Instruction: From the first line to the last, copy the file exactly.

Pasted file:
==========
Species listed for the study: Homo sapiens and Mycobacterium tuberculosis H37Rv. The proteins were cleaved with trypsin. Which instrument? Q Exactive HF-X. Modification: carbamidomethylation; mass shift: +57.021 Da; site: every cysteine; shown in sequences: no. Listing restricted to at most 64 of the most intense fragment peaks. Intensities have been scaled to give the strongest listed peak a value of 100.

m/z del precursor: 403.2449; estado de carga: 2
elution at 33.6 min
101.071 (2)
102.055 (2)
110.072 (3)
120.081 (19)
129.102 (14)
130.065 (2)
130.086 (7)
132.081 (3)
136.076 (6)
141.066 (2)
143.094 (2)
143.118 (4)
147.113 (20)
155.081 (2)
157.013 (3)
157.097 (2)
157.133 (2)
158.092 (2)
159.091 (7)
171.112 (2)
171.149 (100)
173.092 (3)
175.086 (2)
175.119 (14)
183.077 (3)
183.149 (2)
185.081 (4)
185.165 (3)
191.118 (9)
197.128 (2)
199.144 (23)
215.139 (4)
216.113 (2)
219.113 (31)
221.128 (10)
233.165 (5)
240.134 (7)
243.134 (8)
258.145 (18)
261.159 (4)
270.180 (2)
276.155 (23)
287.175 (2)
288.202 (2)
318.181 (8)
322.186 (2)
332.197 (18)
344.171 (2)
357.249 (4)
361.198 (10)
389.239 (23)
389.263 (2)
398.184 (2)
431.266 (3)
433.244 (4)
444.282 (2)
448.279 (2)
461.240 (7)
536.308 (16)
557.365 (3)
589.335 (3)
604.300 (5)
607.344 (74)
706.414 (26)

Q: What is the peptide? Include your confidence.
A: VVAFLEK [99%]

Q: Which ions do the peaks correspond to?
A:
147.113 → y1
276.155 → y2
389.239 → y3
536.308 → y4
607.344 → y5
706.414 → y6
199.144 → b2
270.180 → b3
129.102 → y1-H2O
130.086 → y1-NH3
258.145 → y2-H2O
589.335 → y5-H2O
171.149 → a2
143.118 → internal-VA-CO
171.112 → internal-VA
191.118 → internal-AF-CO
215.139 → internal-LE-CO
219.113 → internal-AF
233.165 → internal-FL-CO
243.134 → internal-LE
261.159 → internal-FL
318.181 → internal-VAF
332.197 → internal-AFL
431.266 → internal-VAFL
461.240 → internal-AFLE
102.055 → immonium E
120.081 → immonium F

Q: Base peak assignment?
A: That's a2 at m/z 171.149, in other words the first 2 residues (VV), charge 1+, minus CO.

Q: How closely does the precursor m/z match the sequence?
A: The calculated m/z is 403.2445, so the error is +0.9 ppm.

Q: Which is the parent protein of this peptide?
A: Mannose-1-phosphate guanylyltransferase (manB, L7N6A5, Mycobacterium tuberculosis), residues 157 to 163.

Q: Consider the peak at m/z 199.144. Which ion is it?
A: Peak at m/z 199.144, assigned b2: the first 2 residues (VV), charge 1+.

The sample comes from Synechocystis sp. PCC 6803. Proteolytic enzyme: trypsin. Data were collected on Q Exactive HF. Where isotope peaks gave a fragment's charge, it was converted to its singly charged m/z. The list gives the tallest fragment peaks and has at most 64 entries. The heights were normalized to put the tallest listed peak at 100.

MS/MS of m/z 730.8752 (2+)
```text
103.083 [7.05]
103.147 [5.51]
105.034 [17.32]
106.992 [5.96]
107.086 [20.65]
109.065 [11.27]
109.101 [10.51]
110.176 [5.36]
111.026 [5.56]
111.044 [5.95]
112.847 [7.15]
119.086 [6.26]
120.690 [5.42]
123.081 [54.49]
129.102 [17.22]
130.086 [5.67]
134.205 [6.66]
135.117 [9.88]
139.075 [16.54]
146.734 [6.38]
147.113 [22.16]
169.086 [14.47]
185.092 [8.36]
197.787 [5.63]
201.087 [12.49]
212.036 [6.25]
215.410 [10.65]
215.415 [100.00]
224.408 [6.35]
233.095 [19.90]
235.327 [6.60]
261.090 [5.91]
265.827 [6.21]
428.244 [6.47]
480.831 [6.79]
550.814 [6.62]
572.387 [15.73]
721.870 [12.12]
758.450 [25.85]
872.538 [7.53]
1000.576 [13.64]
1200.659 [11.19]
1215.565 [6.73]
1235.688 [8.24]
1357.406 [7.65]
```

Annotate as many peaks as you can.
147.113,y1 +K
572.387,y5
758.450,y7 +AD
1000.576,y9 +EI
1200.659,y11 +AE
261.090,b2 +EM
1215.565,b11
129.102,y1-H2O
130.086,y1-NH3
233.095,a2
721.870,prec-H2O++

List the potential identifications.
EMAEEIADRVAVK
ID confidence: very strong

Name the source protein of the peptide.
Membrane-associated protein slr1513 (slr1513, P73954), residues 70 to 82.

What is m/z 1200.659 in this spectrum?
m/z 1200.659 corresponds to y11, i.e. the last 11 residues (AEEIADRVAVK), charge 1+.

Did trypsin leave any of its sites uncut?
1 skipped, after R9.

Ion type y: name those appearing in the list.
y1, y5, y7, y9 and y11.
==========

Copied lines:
Species listed for the study: Homo sapiens and Mycobacterium tuberculosis H37Rv. The proteins were cleaved with trypsin. Which instrument? Q Exactive HF-X. Modification: carbamidomethylation; mass shift: +57.021 Da; site: every cysteine; shown in sequences: no. Listing restricted to at most 64 of the most intense fragment peaks. Intensities have been scaled to give the strongest listed peak a value of 100.

m/z del precursor: 403.2449; estado de carga: 2
elution at 33.6 min
101.071 (2)
102.055 (2)
110.072 (3)
120.081 (19)
129.102 (14)
130.065 (2)
130.086 (7)
132.081 (3)
136.076 (6)
141.066 (2)
143.094 (2)
143.118 (4)
147.113 (20)
155.081 (2)
157.013 (3)
157.097 (2)
157.133 (2)
158.092 (2)
159.091 (7)
171.112 (2)
171.149 (100)
173.092 (3)
175.086 (2)
175.119 (14)
183.077 (3)
183.149 (2)
185.081 (4)
185.165 (3)
191.118 (9)
197.128 (2)
199.144 (23)
215.139 (4)
216.113 (2)
219.113 (31)
221.128 (10)
233.165 (5)
240.134 (7)
243.134 (8)
258.145 (18)
261.159 (4)
270.180 (2)
276.155 (23)
287.175 (2)
288.202 (2)
318.181 (8)
322.186 (2)
332.197 (18)
344.171 (2)
357.249 (4)
361.198 (10)
389.239 (23)
389.263 (2)
398.184 (2)
431.266 (3)
433.244 (4)
444.282 (2)
448.279 (2)
461.240 (7)
536.308 (16)
557.365 (3)
589.335 (3)
604.300 (5)
607.344 (74)
706.414 (26)

Q: What is the peptide? Include your confidence.
A: VVAFLEK [99%]

Q: Which ions do the peaks correspond to?
A:
147.113 → y1
276.155 → y2
389.239 → y3
536.308 → y4
607.344 → y5
706.414 → y6
199.144 → b2
270.180 → b3
129.102 → y1-H2O
130.086 → y1-NH3
258.145 → y2-H2O
589.335 → y5-H2O
171.149 → a2
143.118 → internal-VA-CO
171.112 → internal-VA
191.118 → internal-AF-CO
215.139 → internal-LE-CO
219.113 → internal-AF
233.165 → internal-FL-CO
243.134 → internal-LE
261.159 → internal-FL
318.181 → internal-VAF
332.197 → internal-AFL
431.266 → internal-VAFL
461.240 → internal-AFLE
102.055 → immonium E
120.081 → immonium F

Q: Base peak assignment?
A: That's a2 at m/z 171.149, in other words the first 2 residues (VV), charge 1+, minus CO.

Q: How closely does the precursor m/z match the sequence?
A: The calculated m/z is 403.2445, so the error is +0.9 ppm.

Q: Which is the parent protein of this peptide?
A: Mannose-1-phosphate guanylyltransferase (manB, L7N6A5, Mycobacterium tuberculosis), residues 157 to 163.

Q: Consider the peak at m/z 199.144. Which ion is it?
A: Peak at m/z 199.144, assigned b2: the first 2 residues (VV), charge 1+.

The sample comes from Synechocystis sp. PCC 6803. Proteolytic enzyme: trypsin. Data were collected on Q Exactive HF. Where isotope peaks gave a fragment's charge, it was converted to its singly charged m/z. The list gives the tallest fragment peaks and has at most 64 entries. The heights were normalized to put the tallest listed peak at 100.

MS/MS of m/z 730.8752 (2+)
```text
103.083 [7.05]
103.147 [5.51]
105.034 [17.32]
106.992 [5.96]
107.086 [20.65]
109.065 [11.27]
109.101 [10.51]
110.176 [5.36]
111.026 [5.56]
111.044 [5.95]
112.847 [7.15]
119.086 [6.26]
120.690 [5.42]
123.081 [54.49]
129.102 [17.22]
130.086 [5.67]
134.205 [6.66]
135.117 [9.88]
139.075 [16.54]
146.734 [6.38]
147.113 [22.16]
169.086 [14.47]
185.092 [8.36]
197.787 [5.63]
201.087 [12.49]
212.036 [6.25]
215.410 [10.65]
215.415 [100.00]
224.408 [6.35]
233.095 [19.90]
235.327 [6.60]
261.090 [5.91]
265.827 [6.21]
428.244 [6.47]
480.831 [6.79]
550.814 [6.62]
572.387 [15.73]
721.870 [12.12]
758.450 [25.85]
872.538 [7.53]
1000.576 [13.64]
1200.659 [11.19]
1215.565 [6.73]
1235.688 [8.24]
1357.406 [7.65]
```

Annotate as many peaks as you can.
147.113,y1 +K
572.387,y5
758.450,y7 +AD
1000.576,y9 +EI
1200.659,y11 +AE
261.090,b2 +EM
1215.565,b11
129.102,y1-H2O
130.086,y1-NH3
233.095,a2
721.870,prec-H2O++

List the potential identifications.
EMAEEIADRVAVK
ID confidence: very strong

Name the source protein of the peptide.
Membrane-associated protein slr1513 (slr1513, P73954), residues 70 to 82.

What is m/z 1200.659 in this spectrum?
m/z 1200.659 corresponds to y11, i.e. the last 11 residues (AEEIADRVAVK), charge 1+.

Did trypsin leave any of its sites uncut?
1 skipped, after R9.

Ion type y: name those appearing in the list.
y1, y5, y7, y9 and y11.